Consider one of the best performing stocks globally over the long term – Warren Buffett’s Berkshire Hathaway. A stock’s journey over five decades provides some vivid examples of how price randomness in the short term can obscure long-term increases in value.

As Buffett wrote in his 2017 letter, for the past 53 years, the company has created value by reinvesting its earnings and letting compound interest work its magic (20.9% CAGR between 1965 and 2017; or 2,404,748%). overall benefit!). Year after year it went on and on. Yet Berkshire’s shares have actually suffered four major downtrends —

Psychologist Daniel Kahneman warns, “If owning a stock is a long-term project for you, then constantly following their changes is a very bad idea. It’s the worst possible thing you can do, because people are prone to short-term losses.” If you count your money every day, you will be sad.”

Most of the time, in life and investments, we are better off zooming out than zooming in. Rather than staring at the ticker of our own lives, and instead of zooming in and magnifying and thus worrying about the daily volatility in our stocks, it would be better to go about our lives and investments as those lighter points. Think in what are mere spots on the canvas of eternity.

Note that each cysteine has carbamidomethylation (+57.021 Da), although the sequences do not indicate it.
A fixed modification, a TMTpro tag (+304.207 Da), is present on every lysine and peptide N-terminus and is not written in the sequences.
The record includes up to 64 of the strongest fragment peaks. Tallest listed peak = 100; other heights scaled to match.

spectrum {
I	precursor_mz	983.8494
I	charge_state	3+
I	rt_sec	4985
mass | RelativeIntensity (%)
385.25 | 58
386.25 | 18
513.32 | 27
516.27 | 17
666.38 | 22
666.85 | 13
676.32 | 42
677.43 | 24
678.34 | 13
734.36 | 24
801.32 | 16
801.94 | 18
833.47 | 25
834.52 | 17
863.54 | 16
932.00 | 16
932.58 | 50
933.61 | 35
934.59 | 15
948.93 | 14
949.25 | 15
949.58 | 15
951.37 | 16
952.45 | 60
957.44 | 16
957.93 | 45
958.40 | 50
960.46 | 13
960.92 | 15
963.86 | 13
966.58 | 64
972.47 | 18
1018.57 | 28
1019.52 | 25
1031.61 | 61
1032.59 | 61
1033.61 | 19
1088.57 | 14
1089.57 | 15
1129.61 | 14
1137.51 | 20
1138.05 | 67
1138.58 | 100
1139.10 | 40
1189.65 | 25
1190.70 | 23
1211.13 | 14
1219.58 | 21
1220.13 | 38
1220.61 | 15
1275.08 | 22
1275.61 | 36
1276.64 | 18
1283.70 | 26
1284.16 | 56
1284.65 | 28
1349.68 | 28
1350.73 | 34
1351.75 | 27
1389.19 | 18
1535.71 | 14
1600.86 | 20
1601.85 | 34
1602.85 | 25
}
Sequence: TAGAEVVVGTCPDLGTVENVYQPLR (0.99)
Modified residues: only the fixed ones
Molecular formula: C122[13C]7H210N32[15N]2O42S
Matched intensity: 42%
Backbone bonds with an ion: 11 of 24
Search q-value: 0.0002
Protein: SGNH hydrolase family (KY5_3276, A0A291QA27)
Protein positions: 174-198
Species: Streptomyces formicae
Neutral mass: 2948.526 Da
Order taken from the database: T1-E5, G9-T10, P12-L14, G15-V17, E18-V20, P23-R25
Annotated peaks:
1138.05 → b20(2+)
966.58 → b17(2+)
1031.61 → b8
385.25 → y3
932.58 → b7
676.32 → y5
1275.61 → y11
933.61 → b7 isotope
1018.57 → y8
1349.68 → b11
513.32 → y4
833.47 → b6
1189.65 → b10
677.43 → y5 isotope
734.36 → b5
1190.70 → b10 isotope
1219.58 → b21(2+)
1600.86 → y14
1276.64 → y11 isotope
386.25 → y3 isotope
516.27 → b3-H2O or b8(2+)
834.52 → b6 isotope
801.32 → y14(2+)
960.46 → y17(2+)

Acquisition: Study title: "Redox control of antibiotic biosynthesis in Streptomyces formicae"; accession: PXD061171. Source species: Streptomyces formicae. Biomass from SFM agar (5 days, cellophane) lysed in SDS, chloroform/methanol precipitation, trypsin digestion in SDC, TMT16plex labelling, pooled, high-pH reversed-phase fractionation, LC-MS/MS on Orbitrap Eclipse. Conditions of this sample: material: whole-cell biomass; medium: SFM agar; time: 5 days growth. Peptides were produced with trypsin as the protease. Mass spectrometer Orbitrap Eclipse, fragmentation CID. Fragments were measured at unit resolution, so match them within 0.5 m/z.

Within this, if we keep doing our job well, the daily movement and instability we go through should not worry us.

The Heilbrunn Center at Graham & Dodd Investing made an amazing video in 2013 titled ‘Legacy of Ben Graham’, which includes bytes from some of his students about how Graham’s teachings changed their lives.

Marshall Weinberg, one of those students in Graham’s class, said the biggest lesson he took out of that class was on long-term thinking. Here what he said is quoted in the above video –

One sentence changed my life… Ben Graham started the course by saying: ‘If you want to make money on Wall Street you must have the proper psychological attitude. No one can express this better than the philosopher Spinoza.’

When he said so, I almost dropped out of my course. What? I suddenly look up, and he said, and I remember exactly what he said: ‘Spinoza said that you should look at things in the face of eternity.’ And this is what suddenly connected me to Ben Graham.

Here the father of value investing was teaching his students the value of long-term thinking, and that too in the context of eternity. Now, nearly seven decades later, we would be paying true tribute to Graham if we could look at investing through a wide-angle lens, zoom out, take a long-term perspective, and instead look at our stocks. May try for a long, sustained upward trend. Being concerned about the short-term volatility in their prices.

It may not help us overcome all the mistakes we can make as investors, but it can give us the tools to treat our investments and portfolios a little better.

The idea of ​​Pale Blue Dot gives us myriad lessons in investing and especially in life, but in my view, none is greater that underscores our responsibility to treat each other more kindly and compassionately, as Sagan “Preserve and cherish that pale blue dot, it’s the only house we’ve ever known,” he said.

Happy Eternal Life, and Happy Eternal Investment!


References:

The zoom out, baby, zoom out post first appeared on Successful Investing.